To Marry an Immigrant? Possible Financial Consequences: The Power of the Prenuptial Agreement and Ramifications of the Affidavit of Support

John just turned 33.  Born in New Jersey, a college graduate, and, a pretty decent professional job.  Bored, John joins  A few days later, June from Australia sends him a direct message.  He responds.  She talks about her life, her dreams, and how much she loves America.  June sends John a picture.  Immediately, he falls in love.  Hundreds of thousands of messages later, John proposes to June.  Of course, June accepts; the two marry 48 hours later.  June relocates to the United States, entering as a lawful permanent resident, or, with a “green card.” 

During the green card process, John, who is still in lust over June, signs all kinds of documents, including the petition to sponsor June and a contract between John and the United States Government that requires John to prevent June from becoming a “public charge.”  That contract is Form I-864, Affidavit of Support.

June is granted lawful permanent residence in 2000.  Six years later, John is COO of a huge pharma company—earning millions.  The prior year, John and June each caught the other having an affair, and a divorce followed.  Without a prenup, John battled for about a year but settled with June for a relatively small amount of money compared to his overall net worth.

Happy at the end of his marriage to June and thinking he “got off paying nothing,” John remarried a few days later.  June and John did not talk after that.

Proud of her Australian background, June never became a naturalized citizen of the United States.  She did, however, fall in with a “bad crew” and began committing welfare fraud. In the three years that followed the divorce, June brought in over $10,000,000 in SSI, SNAP, TANF, Housing, Cash, and Medicaid benefits. The crew gets busted. June cooperated and got off free of any charges.  The $10,000,000 was nowhere to be found.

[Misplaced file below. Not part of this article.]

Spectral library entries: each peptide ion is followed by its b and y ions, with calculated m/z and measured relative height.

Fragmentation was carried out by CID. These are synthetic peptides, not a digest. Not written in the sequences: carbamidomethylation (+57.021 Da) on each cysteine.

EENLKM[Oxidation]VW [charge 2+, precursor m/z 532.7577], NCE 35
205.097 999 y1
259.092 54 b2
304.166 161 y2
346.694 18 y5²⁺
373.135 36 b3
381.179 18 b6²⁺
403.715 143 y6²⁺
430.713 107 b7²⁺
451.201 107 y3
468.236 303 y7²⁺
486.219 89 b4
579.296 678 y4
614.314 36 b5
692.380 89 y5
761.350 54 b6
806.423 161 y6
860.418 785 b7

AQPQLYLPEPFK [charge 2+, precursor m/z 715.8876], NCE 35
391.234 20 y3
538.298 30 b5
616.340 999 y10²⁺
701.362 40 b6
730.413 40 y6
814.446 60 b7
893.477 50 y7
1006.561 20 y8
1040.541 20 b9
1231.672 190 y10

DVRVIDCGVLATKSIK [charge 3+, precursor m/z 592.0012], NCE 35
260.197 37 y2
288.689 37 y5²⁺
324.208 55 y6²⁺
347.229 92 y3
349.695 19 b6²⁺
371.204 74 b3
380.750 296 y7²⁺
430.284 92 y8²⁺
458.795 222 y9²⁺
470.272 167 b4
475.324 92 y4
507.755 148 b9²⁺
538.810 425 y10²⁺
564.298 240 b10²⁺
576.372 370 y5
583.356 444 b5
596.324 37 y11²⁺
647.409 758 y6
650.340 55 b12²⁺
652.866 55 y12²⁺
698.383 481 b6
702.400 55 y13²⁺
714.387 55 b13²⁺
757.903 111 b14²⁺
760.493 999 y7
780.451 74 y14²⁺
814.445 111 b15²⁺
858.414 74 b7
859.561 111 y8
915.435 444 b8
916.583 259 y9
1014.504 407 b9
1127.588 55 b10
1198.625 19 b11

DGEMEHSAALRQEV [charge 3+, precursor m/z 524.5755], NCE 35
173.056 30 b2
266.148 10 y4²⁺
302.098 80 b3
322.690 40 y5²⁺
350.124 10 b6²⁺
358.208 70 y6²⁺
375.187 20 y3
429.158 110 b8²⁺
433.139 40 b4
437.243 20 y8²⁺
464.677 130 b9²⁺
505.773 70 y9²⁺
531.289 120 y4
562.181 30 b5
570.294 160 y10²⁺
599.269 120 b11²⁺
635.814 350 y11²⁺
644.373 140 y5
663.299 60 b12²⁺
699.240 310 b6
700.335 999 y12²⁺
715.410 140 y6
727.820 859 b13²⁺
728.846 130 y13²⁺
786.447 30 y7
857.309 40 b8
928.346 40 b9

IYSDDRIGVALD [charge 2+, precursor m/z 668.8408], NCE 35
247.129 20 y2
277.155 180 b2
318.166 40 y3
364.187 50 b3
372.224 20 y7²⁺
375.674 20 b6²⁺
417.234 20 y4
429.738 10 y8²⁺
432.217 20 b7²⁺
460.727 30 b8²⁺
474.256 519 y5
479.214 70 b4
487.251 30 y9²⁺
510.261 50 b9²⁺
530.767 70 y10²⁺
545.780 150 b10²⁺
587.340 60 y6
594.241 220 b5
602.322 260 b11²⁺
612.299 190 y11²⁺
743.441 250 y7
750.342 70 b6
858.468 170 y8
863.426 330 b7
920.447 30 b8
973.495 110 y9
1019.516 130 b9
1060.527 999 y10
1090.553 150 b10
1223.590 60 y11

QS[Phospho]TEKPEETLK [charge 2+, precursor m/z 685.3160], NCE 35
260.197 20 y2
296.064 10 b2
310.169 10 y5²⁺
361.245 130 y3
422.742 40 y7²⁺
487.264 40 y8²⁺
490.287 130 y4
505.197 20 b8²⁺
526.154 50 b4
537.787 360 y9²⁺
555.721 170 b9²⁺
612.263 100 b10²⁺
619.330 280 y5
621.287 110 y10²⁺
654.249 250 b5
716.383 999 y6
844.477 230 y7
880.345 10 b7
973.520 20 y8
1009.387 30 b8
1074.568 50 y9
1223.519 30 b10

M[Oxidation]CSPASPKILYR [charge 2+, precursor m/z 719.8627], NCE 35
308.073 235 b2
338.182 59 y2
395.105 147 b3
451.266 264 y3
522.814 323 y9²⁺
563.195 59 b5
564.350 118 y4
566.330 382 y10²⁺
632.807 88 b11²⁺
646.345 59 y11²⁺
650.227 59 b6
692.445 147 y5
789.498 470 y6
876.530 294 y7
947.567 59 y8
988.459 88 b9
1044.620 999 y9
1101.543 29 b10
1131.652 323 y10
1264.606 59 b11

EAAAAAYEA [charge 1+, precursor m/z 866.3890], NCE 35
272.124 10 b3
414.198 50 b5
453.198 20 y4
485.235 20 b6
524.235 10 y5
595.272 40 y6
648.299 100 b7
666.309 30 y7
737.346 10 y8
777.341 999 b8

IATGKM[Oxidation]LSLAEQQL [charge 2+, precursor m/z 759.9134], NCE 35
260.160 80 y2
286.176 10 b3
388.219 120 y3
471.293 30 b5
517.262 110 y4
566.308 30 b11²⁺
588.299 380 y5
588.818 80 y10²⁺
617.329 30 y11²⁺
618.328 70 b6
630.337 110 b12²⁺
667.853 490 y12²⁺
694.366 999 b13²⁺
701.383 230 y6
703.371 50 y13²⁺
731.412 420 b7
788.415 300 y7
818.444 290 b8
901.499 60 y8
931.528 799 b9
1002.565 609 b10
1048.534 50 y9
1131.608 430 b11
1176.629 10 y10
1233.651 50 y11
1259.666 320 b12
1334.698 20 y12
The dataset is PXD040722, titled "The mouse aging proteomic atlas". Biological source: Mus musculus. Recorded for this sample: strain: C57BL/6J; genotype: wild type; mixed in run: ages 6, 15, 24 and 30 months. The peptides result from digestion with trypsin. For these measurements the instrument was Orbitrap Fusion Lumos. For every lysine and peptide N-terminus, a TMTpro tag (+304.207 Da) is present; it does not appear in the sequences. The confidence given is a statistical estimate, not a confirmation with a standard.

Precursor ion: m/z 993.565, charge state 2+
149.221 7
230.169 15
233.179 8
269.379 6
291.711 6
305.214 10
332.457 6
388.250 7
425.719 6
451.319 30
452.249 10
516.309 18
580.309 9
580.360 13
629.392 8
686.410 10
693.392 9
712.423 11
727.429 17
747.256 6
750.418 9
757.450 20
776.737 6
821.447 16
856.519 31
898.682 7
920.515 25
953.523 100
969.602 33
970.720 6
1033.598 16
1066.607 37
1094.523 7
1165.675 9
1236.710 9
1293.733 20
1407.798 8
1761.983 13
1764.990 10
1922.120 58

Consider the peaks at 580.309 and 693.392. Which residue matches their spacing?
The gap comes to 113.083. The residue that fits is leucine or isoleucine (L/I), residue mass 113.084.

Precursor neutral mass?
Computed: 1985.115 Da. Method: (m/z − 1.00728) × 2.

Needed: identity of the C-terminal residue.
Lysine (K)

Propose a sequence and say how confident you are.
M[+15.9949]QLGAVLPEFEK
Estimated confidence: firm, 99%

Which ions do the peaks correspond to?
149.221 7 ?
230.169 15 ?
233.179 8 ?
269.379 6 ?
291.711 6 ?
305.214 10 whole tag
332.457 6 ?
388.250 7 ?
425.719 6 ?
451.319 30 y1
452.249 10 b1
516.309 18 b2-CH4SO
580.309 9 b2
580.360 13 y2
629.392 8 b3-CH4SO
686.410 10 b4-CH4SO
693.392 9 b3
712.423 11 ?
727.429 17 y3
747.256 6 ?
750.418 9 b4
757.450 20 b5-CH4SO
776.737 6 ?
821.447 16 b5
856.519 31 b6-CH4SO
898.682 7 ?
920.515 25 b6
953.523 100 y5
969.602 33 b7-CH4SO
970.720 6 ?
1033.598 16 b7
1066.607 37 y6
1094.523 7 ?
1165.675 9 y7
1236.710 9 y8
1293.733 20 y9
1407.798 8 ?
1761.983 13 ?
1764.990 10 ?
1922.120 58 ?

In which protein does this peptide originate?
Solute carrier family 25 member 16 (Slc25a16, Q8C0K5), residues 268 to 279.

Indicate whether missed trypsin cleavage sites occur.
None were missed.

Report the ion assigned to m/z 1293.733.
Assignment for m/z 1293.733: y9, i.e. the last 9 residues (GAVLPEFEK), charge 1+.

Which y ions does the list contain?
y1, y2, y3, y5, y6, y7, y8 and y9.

A day shy of June’s tenth anniversary as a green card holder, John picks up a certified letter. In it, a bill from the United States government for $18,166,966.99 (the $10m, plus another $8.16m in interest).

John’s worth is just over $10,000,000.  He calls the 800# on the letter.  A person from Arizona answers and tells him that he is out of luck because he signed a contract.  What Contract?  The Affidavit of Support.

While the story of John and June is completely made up, federal, state, and local government enforcement of the Affidavit of Support has increased in recent years.  Spouses and others who sign the Affidavit of Support for parents, siblings, or even as joint sponsors for friends, have been held accountable for hundreds of thousands of dollars in repayments for benefits the intending immigrant may receive for 10 years.  These repayments are often ordered and judgments are entered after civil litigation.  Adding to the repayments are legal fees, huge interest and penalties, and possibly, a judgment with the United States Government as the creditor (similar to a federal tax lien).

The Affidavit of Support